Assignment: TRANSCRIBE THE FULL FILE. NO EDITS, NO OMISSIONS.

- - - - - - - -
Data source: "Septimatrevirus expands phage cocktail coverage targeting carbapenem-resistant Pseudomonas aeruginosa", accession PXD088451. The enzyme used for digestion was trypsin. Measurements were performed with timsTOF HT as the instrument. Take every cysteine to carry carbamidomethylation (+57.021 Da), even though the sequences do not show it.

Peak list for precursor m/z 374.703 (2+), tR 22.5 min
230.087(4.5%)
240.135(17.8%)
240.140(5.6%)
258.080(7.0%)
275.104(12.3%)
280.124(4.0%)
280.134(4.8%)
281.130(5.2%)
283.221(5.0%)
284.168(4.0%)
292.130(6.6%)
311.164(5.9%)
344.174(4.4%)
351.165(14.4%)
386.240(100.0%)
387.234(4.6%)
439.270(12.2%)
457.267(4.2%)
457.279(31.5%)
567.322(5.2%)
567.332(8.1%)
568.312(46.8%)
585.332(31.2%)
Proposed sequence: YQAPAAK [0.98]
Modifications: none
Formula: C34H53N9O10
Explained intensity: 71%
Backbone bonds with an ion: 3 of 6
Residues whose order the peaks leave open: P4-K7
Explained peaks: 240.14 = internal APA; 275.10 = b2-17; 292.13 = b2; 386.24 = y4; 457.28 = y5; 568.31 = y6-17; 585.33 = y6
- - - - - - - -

Data source: "Septimatrevirus expands phage cocktail coverage targeting carbapenem-resistant Pseudomonas aeruginosa", accession PXD088451. The enzyme used for digestion was trypsin. Measurements were performed with timsTOF HT as the instrument. Take every cysteine to carry carbamidomethylation (+57.021 Da), even though the sequences do not show it.

Peak list for precursor m/z 374.703 (2+), tR 22.5 min
230.087(4.5%)
240.135(17.8%)
240.140(5.6%)
258.080(7.0%)
275.104(12.3%)
280.124(4.0%)
280.134(4.8%)
281.130(5.2%)
283.221(5.0%)
284.168(4.0%)
292.130(6.6%)
311.164(5.9%)
344.174(4.4%)
351.165(14.4%)
386.240(100.0%)
387.234(4.6%)
439.270(12.2%)
457.267(4.2%)
457.279(31.5%)
567.322(5.2%)
567.332(8.1%)
568.312(46.8%)
585.332(31.2%)
Proposed sequence: YQAPAAK [0.98]
Modifications: none
Formula: C34H53N9O10
Explained intensity: 71%
Backbone bonds with an ion: 3 of 6
Residues whose order the peaks leave open: P4-K7
Explained peaks: 240.14 = internal APA; 275.10 = b2-17; 292.13 = b2; 386.24 = y4; 457.28 = y5; 568.31 = y6-17; 585.33 = y6